But watching Chewbacca shoot Ren with his bowcaster is utterly satisfying. The only thing more satisfying, would have been if Han had already known his son was irredeemable from the start and as Ren thanks him, a dying Han touches his face and says, “Don’t thank me”: pressing a trigger to the series of thermal detonators he was wearing under his vest: trying to take his murdering son down with him.
But what actually happens next is epic.
We have Finn actually facing his fear, after running for so long, and fighting and losing against Ren: only to have Rey step up and take her destiny.
The Force Awakens is primarily about Rey’s own awakening. After Kylo Ren captures her and tries to tear the information on Luke’s whereabouts from her mind, he inadvertently activates her latent Force potential: which she uses to mind-trick and rescue herself. She sees into his mind: and sees his fear. She makes him confront it.
Up until this point, you have to figure: Kylo Ren has only dealt with non-Force sensitives. He has encountered other Force-sensitives through his seemingly untrained mother, his fellow Knights of Ren, and his former fellow Jedi trainees that he slaughtered. The only people that he perceives to be more powerful than him, with his Skywalker bloodline, is his uncle Luke and his Master Snoke. At Starkiller Base, Kylo Ren is wounded but he draws on his physical pain, pounding his ribs where Chewbacca shot him, and uses it to augment his power in the dark side. He has been trained, he has defeated the obstacle of killing the man he loved — his own father — and it is still raw and untempered. And he thinks he is the only one, perhaps even the Chosen One, that can do what must be done.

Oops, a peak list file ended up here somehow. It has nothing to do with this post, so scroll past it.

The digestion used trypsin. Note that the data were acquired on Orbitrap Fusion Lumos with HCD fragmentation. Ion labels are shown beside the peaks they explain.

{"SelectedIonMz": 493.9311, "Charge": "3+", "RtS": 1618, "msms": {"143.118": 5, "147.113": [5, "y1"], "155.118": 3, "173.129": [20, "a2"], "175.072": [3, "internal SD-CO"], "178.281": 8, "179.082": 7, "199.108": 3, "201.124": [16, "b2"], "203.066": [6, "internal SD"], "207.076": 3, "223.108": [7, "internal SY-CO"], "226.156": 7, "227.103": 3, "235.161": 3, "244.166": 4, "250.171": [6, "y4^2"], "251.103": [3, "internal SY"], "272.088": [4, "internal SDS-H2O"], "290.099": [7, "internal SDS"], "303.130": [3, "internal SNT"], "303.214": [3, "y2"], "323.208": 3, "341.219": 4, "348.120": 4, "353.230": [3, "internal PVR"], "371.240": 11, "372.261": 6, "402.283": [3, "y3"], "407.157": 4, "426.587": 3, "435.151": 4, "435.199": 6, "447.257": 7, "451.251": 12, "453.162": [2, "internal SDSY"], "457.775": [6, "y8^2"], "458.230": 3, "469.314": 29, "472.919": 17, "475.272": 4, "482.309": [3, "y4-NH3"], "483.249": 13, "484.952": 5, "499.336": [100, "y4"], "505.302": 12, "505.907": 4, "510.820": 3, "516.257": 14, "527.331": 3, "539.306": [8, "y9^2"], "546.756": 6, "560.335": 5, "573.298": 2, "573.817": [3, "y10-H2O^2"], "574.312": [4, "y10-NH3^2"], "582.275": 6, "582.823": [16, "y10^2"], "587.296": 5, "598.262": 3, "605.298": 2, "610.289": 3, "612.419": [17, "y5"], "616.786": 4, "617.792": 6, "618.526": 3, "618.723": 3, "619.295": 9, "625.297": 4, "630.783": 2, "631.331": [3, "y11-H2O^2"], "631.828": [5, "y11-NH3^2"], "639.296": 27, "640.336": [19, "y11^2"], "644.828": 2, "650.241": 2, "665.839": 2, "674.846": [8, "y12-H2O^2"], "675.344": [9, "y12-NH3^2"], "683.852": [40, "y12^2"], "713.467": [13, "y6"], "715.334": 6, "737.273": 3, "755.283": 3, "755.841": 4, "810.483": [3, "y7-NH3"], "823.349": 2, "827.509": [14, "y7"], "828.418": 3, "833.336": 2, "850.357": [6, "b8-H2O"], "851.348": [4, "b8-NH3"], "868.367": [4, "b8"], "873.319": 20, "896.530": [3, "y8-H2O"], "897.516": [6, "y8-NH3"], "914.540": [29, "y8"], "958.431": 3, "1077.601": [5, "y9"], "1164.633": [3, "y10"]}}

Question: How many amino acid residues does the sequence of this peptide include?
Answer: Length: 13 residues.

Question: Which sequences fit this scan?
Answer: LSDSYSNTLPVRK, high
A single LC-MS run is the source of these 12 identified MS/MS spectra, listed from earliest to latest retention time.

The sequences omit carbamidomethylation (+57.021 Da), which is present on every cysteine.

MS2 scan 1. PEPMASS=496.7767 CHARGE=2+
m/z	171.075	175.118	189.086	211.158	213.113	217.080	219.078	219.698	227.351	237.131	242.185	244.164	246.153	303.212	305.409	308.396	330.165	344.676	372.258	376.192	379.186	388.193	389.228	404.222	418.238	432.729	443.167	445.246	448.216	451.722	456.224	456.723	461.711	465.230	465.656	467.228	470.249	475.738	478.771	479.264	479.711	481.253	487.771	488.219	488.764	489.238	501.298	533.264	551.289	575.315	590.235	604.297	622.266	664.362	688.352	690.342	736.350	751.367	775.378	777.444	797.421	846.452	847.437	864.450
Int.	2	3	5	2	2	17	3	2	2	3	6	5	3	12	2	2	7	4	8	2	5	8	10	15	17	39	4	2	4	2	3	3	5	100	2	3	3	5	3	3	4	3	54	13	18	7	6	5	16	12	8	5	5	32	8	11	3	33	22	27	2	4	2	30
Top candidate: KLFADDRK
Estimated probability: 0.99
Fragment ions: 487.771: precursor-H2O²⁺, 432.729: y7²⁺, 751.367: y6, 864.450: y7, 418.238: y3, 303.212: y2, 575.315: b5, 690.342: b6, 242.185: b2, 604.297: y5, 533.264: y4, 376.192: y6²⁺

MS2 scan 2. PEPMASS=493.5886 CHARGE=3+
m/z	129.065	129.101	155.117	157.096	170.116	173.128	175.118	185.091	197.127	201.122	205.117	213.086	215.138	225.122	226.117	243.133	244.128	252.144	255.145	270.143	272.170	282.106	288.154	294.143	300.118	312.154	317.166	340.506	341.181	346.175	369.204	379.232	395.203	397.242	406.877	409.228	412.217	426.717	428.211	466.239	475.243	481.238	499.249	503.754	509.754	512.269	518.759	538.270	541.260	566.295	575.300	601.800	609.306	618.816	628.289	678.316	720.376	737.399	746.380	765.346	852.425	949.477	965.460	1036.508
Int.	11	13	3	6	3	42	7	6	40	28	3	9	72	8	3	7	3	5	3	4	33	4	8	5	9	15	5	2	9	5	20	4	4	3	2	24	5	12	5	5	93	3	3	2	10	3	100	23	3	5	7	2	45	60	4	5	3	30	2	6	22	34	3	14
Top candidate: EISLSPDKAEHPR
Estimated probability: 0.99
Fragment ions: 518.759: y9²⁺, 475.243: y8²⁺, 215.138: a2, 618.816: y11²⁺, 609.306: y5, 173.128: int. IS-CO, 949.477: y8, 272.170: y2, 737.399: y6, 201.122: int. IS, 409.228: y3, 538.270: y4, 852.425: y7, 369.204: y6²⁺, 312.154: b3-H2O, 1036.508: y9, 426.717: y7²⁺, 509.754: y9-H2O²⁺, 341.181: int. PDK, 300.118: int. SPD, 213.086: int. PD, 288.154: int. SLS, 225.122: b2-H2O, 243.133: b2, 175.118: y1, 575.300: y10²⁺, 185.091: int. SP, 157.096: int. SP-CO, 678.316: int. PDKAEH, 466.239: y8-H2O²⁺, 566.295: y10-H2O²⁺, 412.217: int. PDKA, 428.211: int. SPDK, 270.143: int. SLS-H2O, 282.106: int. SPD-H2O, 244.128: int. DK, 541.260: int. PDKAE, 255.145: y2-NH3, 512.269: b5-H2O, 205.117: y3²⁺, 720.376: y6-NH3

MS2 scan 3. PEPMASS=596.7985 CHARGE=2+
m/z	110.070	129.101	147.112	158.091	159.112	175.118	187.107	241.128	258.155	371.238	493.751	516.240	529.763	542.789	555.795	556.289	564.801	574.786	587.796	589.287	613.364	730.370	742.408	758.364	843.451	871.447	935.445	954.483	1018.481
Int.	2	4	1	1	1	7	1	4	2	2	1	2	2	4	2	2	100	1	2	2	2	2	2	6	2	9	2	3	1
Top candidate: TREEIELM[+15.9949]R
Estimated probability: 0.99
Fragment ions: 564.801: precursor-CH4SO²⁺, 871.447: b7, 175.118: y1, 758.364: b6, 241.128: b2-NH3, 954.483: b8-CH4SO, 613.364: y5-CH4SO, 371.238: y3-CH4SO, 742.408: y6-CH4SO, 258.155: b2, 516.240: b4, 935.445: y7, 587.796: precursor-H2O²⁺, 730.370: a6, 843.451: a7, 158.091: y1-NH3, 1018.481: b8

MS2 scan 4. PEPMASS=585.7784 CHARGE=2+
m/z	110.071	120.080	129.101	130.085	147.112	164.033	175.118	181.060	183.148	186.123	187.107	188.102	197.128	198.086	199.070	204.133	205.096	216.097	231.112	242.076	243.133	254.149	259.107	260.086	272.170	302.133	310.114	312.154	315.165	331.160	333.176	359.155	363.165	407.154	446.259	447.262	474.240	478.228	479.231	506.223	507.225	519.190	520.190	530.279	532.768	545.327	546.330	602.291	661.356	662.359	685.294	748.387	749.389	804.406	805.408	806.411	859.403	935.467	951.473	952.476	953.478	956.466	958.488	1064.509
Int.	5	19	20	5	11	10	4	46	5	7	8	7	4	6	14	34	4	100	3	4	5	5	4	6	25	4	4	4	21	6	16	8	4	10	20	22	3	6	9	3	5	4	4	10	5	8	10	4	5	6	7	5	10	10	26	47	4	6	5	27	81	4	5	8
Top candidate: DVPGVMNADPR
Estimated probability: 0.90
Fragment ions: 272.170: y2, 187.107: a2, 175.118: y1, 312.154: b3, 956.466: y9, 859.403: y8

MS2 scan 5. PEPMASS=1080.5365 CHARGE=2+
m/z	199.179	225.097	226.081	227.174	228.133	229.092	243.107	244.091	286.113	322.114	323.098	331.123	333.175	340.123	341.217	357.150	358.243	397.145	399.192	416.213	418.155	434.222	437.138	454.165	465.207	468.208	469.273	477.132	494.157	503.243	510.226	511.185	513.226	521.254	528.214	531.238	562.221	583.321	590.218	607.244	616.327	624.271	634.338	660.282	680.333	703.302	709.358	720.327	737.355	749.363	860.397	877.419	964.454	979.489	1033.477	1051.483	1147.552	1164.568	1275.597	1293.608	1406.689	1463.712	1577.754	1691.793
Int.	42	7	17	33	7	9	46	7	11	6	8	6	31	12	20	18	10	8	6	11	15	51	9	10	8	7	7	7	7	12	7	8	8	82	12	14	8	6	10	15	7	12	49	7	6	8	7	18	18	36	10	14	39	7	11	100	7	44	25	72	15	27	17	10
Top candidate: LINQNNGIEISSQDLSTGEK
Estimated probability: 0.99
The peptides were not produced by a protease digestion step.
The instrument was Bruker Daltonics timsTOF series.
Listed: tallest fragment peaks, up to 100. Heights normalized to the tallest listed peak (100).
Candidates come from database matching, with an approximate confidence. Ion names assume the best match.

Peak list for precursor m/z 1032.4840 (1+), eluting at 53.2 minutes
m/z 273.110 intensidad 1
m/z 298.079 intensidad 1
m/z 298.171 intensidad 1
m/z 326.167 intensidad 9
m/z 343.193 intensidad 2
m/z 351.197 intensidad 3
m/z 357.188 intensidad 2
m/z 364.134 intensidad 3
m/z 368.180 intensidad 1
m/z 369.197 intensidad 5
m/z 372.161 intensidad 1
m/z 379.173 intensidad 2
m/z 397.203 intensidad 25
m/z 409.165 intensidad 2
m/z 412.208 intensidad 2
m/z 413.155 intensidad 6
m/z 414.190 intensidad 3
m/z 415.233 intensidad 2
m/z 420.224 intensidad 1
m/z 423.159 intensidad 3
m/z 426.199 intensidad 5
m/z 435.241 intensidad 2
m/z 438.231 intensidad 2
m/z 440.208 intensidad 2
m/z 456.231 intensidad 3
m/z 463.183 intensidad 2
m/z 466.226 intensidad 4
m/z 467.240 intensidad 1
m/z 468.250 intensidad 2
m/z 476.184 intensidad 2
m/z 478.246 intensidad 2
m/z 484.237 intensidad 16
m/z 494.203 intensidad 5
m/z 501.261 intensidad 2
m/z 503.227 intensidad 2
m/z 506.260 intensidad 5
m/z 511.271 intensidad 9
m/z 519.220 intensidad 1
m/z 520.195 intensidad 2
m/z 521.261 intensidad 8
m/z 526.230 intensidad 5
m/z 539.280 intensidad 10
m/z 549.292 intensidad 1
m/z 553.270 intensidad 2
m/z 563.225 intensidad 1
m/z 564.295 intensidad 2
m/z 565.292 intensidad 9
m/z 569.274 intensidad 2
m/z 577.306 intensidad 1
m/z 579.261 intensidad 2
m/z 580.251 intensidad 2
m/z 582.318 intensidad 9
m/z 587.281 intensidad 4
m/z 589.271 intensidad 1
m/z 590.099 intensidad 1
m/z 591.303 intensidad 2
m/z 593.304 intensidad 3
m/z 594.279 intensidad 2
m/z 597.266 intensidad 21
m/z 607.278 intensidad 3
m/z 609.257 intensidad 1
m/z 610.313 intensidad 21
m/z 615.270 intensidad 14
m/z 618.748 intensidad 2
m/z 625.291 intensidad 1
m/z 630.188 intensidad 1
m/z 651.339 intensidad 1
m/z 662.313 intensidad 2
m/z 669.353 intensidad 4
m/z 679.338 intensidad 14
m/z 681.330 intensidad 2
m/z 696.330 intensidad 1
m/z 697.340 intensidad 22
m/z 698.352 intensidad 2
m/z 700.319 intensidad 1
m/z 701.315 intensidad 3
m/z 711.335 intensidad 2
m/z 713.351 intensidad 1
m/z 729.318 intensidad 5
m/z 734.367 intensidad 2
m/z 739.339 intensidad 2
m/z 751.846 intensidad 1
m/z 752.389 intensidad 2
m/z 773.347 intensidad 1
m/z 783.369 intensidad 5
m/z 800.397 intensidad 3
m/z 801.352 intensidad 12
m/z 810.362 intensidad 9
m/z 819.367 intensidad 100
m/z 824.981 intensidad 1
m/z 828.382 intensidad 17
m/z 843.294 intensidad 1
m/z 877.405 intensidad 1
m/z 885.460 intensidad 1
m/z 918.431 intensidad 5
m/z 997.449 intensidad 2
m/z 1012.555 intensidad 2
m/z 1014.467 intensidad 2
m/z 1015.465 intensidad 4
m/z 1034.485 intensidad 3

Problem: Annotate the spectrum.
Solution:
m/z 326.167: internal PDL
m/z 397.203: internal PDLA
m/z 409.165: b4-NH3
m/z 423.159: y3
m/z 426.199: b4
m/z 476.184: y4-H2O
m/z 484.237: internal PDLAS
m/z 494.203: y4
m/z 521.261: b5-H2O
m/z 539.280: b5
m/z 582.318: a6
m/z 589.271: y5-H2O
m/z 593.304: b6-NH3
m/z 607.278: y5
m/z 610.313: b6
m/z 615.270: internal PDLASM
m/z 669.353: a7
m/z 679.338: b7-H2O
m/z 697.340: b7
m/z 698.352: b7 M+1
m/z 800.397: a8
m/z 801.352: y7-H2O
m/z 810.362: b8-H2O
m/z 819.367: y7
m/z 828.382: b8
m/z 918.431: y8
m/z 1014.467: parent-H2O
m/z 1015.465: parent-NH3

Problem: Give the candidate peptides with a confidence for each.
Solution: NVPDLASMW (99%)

In an inadvertent way, Rey also helped him. She revealed his fear: that he would never be as powerful as Darth Vader. But he did something that not even his grandfather could do: he killed someone he loved in order to embrace what he thinks is his destiny. Rey has also helped him to awaken in a warped and twisted way. But he severely underestimates her. At her age, Luke was still getting his ass handed to him by training remotes. And even Anakin was still a Padawan with questionable judgment. Also remember that Rey grew up on a desert world with no luxuries, and where battle is not training and is ultimately a matter of life or death. She has incredible Force potential, she’s already already learned not to shoot blaster bolts at Ren, and she is fighting to save her new found friends. I know I rooted for her when she brutally and efficiently beat Ren down.
And it could have ended right there. It could have ended with the destruction of Starkiller Base and Rey returning to a grieving Resistance General Leia Organa — a development that I thought was excellent given Leia’s background in guerrilla warfare and rebellion compared to her previous political fate in the now Legends continuity — and promising to see an unconscious Finn again before riding off on the Falcon — the ship she basically inherited from Han — to find Luke Skywalker.
But the film doesn’t stop there. Instead, it stops at that point in time where she finds him. She actually finds Luke Skywalker: and presents to him his old lightsaber. The look of grief and heartbreak on Luke’s face after the destruction of his Order before it even began by his own nephew, his possible farsight of what occurred in his absence, the sudden appearance of a blade that had a mixed place in his own past, and the look of hope and desperation on Rey’s face says it all. It all comes full circle and you can see — right there — that the legacy is going to continue.